Hilly knows a few things about Samwell’s hockey dynamics. He knows he is a tadpole; he initially expects to be hazed to the ground and forced to eat dog food or something like his roommate, who is currently rushing a frat. He expects the Haus to be dirty and filled to the brim with red cups and sticky floorboards. He also knows not to hang out with the lax team because Ransom and Holster said so, even though a cute boy who he thinks is from the lax team winked at him in his Intro to Anthropology class. He knows that NHL’s very own Jack Zimmermann, son of ‘Bad Bob’ Zimmermann and legendary hockey extraordinaire, is a Samwell alumni, and had slept in the very room which Chowder, their goalie, currently inhabits.  

But Hazeapalooza turns out to be nothing as bad as he expects (he even gets homemade pie out of it, even if Holster gives him the side-eye). And the Haus is cleaner than a sports frat house should be. The hockey team is nice (and surprisingly socially aware) and Hilly likes Samwell fair enough, but he misses home sometimes.

But Bitty makes things better. Hilly likes Bitty a lot. He likes hanging around the Haus and watching Bitty roll pastry dough with a practiced, methodical hand because it reminds him of how his mom used to bake cookies for him and his sister. Bitty doesn’t mind too much (he thinks) that Hilly may want to go on a date with a lax bro. Bitty bakes him peach cobbler with crumbles toasted a golden brown and talks about his family’s jam recipes. Bitty is open and warm and welcoming. However, the one thing Bitty doesn’t talk much about is his boyfriend.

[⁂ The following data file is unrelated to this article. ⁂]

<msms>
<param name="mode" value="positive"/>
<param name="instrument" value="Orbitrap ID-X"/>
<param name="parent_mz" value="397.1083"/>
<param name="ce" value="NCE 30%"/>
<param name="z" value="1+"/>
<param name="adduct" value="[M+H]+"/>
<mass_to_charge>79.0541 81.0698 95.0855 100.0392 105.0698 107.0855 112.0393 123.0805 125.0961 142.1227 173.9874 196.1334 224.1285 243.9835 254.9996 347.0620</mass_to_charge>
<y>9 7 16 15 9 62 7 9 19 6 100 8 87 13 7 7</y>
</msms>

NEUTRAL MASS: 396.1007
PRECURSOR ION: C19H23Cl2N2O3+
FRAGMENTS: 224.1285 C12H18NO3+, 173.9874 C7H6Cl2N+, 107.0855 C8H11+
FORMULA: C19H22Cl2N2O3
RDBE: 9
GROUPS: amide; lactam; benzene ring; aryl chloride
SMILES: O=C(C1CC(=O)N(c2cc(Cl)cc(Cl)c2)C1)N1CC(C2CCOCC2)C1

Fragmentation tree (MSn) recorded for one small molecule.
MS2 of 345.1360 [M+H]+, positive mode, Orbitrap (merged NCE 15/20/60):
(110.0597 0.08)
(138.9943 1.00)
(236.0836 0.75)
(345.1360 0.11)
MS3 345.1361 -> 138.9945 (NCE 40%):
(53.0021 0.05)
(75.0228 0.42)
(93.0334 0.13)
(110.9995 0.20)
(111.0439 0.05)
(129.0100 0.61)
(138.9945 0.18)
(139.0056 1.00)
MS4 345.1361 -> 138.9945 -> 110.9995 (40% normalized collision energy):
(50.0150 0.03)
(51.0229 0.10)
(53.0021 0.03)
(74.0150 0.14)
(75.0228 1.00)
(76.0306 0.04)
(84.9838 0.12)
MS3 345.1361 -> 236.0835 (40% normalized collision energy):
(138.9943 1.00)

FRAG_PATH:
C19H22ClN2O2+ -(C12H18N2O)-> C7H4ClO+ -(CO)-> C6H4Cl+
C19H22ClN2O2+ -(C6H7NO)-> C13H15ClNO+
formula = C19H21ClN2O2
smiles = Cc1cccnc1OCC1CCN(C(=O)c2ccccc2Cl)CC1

Keep reading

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Two different ways to prepare coca de recapte, a traditional Catalan dish consisting of a salted flat bread and “escalivada” (smoky grilled bell peppers, onions, eggplant and sometimes other veggetables).

Recipes for a Southern Sunday 

After re-watching Forks Over Knives recently, I was reminded of how good I had been eating the past five years and how poorly I’ve been eating the past few months. You can even see it in my last few articles. Never would I have promoted so much sugar, oil, and processed food when I first started Cheap Vegan back in 2012.

I’m purposefully documenting it on here because I want people to see that even someone who has been vegan for 12 years and eating a Whole Foods Plant-Based diet for 5 years, is still very capable of slipping into the convenience of processed food, sugar, and caffeine. They taste good and are literally addictive, but even though it takes more work, in the long run it feels even better to make the right choices for our bodies.